Imagine you are working on a Laravel side-project or you just joined a team working on a Laravel application, and it currently doesn’t have a single test. You want to change that, and add tests to the application. If you find yourself in this situation, you might not even know where to start. “Should I unit test everything? Should I just test the most critical parts of the application?” You might even find yourself asking “Why do I need tests in the first place?

I am writing an ebook to answer all these questions for you, and this is the introductory chapter. My main goal with this ebook  is to try to answer these questions, and I will describe my process in writing tests for some of the Laravel applications I’m working on (mainly CRUD applications).


What you are going to read in this chapter and the following ones might not necessarily be the optimal way of testing or even the best practice, but rather just one possible way of doing testing in Laravel [CRUD] applications, the way I am approaching testing these days.


Why we are writing fewer tests than necessary

For me, testing is just like physical exercise. We all know that we should be exercising (or exercising more), but very few of us exercise on a regular basis, if at all.

Many people decide they’ll be exercising every single day as part of their new year resolution. They get a yearly subscription at their local gym to prove how serious they are, they might even hit the gym 5 days in a row the first week of the year. But after the first weekend, they start going less and less, and end up just giving up because their body aches so much and they don’t see any improvement yet (they worked out for a WHOLE week, they should at least notice a quick drop in their weights, no?). The other scenario is that they might feel overwhelmed with all the choices they find at the gym: Should I focus just on cardio? Maybe lift some weights? Or maybe I should do both? Maybe I’ll just focus on my biceps… A classic case of paralysis by analysis.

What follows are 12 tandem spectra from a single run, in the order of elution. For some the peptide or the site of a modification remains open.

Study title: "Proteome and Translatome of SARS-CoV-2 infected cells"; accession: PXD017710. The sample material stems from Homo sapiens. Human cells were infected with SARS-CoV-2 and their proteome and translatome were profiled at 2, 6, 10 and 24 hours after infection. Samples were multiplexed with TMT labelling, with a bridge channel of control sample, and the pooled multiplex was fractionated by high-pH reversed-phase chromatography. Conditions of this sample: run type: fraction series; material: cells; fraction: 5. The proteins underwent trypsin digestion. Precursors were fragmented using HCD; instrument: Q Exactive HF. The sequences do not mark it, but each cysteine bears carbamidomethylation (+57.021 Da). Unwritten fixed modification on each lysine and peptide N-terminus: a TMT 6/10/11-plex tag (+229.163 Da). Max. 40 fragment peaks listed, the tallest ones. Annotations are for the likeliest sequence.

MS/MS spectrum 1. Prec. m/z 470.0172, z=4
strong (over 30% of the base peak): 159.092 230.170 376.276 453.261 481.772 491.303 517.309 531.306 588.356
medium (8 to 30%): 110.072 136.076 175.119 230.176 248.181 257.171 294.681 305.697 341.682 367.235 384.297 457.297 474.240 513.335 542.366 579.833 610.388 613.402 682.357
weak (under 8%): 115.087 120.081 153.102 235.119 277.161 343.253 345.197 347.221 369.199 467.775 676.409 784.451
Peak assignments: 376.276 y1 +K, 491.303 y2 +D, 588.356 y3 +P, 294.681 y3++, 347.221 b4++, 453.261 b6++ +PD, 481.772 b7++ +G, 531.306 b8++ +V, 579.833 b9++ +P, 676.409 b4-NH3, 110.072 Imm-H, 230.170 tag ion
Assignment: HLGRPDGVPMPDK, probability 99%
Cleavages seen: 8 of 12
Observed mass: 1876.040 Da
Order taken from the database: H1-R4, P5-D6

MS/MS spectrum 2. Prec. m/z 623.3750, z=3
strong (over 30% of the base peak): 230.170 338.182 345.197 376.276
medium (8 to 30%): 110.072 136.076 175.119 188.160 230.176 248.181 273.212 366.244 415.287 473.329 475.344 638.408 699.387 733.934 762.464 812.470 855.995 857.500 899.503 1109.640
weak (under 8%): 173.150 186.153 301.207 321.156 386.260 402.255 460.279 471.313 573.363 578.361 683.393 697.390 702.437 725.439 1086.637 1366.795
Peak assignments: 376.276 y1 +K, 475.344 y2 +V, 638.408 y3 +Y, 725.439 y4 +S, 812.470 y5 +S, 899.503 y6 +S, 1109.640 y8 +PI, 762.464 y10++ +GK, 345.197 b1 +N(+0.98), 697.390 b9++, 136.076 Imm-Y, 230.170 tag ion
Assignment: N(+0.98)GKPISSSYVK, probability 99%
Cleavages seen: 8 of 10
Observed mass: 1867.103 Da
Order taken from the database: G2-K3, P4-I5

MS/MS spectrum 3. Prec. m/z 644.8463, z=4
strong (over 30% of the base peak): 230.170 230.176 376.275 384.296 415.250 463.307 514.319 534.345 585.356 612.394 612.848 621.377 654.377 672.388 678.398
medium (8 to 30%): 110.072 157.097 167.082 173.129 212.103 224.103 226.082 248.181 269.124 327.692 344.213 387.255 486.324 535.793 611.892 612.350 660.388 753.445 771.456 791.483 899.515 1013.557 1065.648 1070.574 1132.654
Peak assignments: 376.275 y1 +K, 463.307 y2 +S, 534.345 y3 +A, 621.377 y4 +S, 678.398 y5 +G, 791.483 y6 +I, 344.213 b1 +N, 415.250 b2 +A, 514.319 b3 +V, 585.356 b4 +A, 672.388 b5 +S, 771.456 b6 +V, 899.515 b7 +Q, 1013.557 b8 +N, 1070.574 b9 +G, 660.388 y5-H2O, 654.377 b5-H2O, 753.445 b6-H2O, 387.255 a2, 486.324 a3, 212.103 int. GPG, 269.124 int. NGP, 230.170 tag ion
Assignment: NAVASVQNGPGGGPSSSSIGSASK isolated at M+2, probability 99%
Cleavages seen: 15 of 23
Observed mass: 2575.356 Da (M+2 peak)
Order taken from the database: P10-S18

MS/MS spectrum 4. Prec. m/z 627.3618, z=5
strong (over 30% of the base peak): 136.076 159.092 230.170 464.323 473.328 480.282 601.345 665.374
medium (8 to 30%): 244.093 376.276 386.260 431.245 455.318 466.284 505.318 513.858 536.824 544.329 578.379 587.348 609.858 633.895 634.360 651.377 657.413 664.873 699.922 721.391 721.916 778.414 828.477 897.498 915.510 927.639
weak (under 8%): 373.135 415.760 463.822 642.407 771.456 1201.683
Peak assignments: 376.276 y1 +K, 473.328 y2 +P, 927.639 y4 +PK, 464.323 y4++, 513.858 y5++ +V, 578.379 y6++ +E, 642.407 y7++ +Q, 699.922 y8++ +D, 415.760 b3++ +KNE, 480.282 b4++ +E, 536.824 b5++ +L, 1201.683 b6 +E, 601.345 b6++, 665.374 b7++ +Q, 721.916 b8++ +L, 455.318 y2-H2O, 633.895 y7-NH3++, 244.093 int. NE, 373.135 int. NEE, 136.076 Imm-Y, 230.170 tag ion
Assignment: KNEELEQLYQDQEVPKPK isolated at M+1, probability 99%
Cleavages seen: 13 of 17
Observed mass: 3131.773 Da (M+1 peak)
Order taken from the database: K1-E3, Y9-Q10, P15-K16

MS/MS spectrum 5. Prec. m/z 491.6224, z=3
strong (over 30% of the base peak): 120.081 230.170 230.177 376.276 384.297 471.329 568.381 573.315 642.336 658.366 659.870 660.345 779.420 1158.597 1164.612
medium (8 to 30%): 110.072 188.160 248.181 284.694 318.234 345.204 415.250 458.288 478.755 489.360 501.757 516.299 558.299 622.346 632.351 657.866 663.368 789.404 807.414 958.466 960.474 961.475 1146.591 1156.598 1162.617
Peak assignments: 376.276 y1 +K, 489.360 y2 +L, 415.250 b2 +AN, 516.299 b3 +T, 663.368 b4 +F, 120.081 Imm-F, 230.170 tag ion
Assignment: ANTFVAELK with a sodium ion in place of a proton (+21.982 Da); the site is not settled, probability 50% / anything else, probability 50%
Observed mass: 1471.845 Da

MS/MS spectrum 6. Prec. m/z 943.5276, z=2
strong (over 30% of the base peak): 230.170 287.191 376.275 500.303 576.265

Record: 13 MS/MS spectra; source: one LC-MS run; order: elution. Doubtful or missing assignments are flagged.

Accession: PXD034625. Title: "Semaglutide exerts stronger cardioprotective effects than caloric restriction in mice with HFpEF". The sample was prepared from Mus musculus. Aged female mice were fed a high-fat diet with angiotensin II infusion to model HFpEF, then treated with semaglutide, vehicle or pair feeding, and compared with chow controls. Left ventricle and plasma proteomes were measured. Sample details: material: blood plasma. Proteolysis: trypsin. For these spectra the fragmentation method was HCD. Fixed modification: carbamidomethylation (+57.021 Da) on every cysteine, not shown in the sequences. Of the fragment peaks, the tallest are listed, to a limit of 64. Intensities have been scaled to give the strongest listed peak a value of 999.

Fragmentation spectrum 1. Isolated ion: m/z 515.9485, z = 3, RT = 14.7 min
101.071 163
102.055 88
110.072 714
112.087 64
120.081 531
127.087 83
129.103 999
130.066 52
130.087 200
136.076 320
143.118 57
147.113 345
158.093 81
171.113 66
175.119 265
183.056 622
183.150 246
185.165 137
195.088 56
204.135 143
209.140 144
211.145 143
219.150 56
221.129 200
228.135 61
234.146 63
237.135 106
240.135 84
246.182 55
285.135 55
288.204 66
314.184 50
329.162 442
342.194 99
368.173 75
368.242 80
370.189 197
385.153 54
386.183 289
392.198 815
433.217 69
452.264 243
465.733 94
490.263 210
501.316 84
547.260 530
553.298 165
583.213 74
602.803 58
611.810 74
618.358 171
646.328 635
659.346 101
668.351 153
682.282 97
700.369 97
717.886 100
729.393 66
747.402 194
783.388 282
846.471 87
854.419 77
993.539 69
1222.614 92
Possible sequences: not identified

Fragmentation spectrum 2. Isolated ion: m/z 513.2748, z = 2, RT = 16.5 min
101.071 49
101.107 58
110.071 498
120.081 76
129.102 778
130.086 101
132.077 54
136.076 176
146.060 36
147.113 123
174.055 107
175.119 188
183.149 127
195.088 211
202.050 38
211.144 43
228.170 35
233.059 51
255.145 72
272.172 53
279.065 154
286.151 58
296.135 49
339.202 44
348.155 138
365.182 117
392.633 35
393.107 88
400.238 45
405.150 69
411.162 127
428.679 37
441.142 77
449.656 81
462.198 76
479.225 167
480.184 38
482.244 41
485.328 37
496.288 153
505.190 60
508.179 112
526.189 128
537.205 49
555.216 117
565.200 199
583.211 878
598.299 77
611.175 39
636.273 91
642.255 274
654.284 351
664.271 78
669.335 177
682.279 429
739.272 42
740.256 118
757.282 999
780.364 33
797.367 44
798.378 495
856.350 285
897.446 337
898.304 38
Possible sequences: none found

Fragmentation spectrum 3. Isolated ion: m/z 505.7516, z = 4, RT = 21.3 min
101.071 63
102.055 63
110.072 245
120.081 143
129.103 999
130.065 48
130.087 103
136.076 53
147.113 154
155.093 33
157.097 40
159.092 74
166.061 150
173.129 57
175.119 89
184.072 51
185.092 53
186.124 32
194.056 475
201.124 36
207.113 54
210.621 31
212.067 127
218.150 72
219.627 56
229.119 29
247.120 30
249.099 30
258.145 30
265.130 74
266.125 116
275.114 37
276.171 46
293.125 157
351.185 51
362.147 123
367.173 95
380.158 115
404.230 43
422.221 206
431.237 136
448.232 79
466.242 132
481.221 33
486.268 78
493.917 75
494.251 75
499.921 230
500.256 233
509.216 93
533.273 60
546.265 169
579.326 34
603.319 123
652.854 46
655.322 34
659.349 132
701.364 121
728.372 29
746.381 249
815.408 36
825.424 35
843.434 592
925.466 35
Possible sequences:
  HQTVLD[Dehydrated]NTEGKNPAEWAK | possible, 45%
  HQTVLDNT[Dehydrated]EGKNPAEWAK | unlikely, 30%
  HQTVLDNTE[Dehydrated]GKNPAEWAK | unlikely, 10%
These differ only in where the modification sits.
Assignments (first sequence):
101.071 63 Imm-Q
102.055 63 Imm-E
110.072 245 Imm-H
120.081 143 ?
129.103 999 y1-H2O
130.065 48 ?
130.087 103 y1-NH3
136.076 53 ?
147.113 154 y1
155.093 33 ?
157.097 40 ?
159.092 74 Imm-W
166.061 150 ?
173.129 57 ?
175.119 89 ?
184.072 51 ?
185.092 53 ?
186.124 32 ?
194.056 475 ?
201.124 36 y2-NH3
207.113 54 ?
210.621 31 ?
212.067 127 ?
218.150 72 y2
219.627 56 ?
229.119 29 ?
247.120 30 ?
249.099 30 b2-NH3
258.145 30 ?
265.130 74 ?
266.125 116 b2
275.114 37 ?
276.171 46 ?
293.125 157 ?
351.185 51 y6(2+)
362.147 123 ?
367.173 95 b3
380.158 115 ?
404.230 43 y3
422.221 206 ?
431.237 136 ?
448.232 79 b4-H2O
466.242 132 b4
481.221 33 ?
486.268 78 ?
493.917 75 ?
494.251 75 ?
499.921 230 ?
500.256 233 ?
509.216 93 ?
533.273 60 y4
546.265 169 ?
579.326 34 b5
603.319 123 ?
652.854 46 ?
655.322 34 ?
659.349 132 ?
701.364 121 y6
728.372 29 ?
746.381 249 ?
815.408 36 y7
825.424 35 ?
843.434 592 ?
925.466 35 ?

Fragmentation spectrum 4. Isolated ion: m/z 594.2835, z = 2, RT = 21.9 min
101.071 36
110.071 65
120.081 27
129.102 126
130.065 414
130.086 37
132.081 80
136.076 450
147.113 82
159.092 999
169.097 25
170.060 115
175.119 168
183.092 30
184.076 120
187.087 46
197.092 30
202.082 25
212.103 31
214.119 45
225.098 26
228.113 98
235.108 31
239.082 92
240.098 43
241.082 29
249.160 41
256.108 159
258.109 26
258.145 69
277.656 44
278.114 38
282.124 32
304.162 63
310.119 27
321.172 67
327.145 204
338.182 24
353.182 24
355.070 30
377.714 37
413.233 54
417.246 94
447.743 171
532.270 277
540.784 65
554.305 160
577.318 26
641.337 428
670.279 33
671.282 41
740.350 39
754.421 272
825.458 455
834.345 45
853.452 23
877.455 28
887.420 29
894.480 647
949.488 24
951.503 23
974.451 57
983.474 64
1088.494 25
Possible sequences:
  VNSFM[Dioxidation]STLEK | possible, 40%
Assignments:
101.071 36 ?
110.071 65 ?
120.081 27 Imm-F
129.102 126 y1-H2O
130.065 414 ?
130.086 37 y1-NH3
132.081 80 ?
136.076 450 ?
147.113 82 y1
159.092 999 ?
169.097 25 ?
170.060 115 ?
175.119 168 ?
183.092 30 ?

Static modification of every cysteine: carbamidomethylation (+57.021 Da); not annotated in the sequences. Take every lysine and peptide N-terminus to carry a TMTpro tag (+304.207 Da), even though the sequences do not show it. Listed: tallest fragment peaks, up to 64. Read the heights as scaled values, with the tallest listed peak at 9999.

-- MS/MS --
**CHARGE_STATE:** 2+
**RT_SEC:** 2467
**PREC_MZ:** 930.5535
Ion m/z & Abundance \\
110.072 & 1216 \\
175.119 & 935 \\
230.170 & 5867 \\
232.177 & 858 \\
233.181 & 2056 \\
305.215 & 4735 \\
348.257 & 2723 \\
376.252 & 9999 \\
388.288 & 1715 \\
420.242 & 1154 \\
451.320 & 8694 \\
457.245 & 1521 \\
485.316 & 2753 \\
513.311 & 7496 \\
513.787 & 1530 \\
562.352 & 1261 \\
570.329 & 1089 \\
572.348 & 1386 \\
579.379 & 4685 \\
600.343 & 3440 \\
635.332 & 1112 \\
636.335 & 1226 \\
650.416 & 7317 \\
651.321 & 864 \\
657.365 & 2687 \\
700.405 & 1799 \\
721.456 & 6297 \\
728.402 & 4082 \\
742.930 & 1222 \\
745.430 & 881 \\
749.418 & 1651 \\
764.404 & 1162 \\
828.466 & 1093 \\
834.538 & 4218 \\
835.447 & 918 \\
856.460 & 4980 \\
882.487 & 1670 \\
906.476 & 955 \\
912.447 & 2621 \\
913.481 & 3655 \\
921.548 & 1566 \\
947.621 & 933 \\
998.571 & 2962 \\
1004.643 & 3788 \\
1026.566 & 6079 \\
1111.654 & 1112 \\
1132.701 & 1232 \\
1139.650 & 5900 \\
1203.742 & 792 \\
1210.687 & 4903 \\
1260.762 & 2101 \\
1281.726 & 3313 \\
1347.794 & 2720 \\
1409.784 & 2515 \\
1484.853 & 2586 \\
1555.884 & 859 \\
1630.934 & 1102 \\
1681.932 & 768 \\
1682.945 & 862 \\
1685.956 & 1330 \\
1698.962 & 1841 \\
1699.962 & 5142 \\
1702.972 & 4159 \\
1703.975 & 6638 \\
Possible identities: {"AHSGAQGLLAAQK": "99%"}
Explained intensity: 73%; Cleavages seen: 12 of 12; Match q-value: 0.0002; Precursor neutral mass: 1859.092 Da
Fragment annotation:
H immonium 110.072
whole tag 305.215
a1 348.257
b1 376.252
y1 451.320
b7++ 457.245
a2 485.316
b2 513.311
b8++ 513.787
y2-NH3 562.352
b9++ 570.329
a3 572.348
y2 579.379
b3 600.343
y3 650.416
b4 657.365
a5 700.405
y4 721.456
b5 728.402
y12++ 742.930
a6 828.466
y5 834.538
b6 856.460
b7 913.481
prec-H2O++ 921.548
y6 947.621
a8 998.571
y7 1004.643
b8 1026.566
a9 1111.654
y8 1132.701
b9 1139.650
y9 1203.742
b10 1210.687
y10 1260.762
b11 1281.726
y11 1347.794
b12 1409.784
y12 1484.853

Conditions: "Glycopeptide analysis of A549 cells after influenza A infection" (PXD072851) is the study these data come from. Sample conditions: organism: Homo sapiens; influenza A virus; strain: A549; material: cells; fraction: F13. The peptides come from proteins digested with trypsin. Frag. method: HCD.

Almost the same thing happens with developers and testing.

With every new project, they decide they’ll unit test the sh*t out of it. They decide to test every single class and method (even the private ones), they would even buy some ebooks or online courses to learn how to implement a testing approach in their project.

They’ll start implementing TDD, for instance, in the first week of the project, but after the first weekend passes by, they’ll start thinking about giving up. Not only they don’t see any improvement in their development process or in the end results (they have been TDDing everything for a whole week for God’s sake), but also they’ll start writing tests for just a method or two on each class, and then start to question if this approach is the right one or if they should try something else entirely, and then, the inevitable happens, they drop everything.

In other words, testing is just like exercising, we tend to think that we should do it perfectly (exercising every single day), or we shouldn’t bother at all. When in reality, all what we need is some good practices, and a change in the way we view and approach testing. We have to understand why we need tests in the first place, and learn how we can get the most out of them without doing too much.


Why do we need tests in the first place?

If you ask this question to a group of developers, you might not get the same answer twice. Personally, I write tests for one simple reason: to make sure that the application will keep working in the exact same way it was intended to when each piece of it was written. In other words, each time I introduce a new change to the code base or add new feature, I want to make sure that I’m not breaking any current functionalities.

If you think about it, each time you introduce a change and you start testing your app in the browser, you are just checking that everything is still working.  The method I’m describing here will just help you automate this whole process, i.e instead of opening random pages in the app to see whether they are still working, you execute your test suite, and confirm that everything is still working as expected.

Let me repeat it one more time, since this is really important, and all what follows is built upon this idea: write tests to make sure that the current functionalities keep working as expected when we introduce changes

In other words, testing should not be about proving that the code is 100% correct, all we need is to make sure that we are not going to break it or change its behavior in the future.

So, what should I be testing exactly?

As you can probably tell from the description above, we should be testing only controllers in this phase. If you think about it, if all the controllers are behaving exactly how they are supposed to, it is most likely that all the underlying code of the application (models, repositories, services…) is working just fine, unless your test suite doesn’t cover all the use cases of the controllers.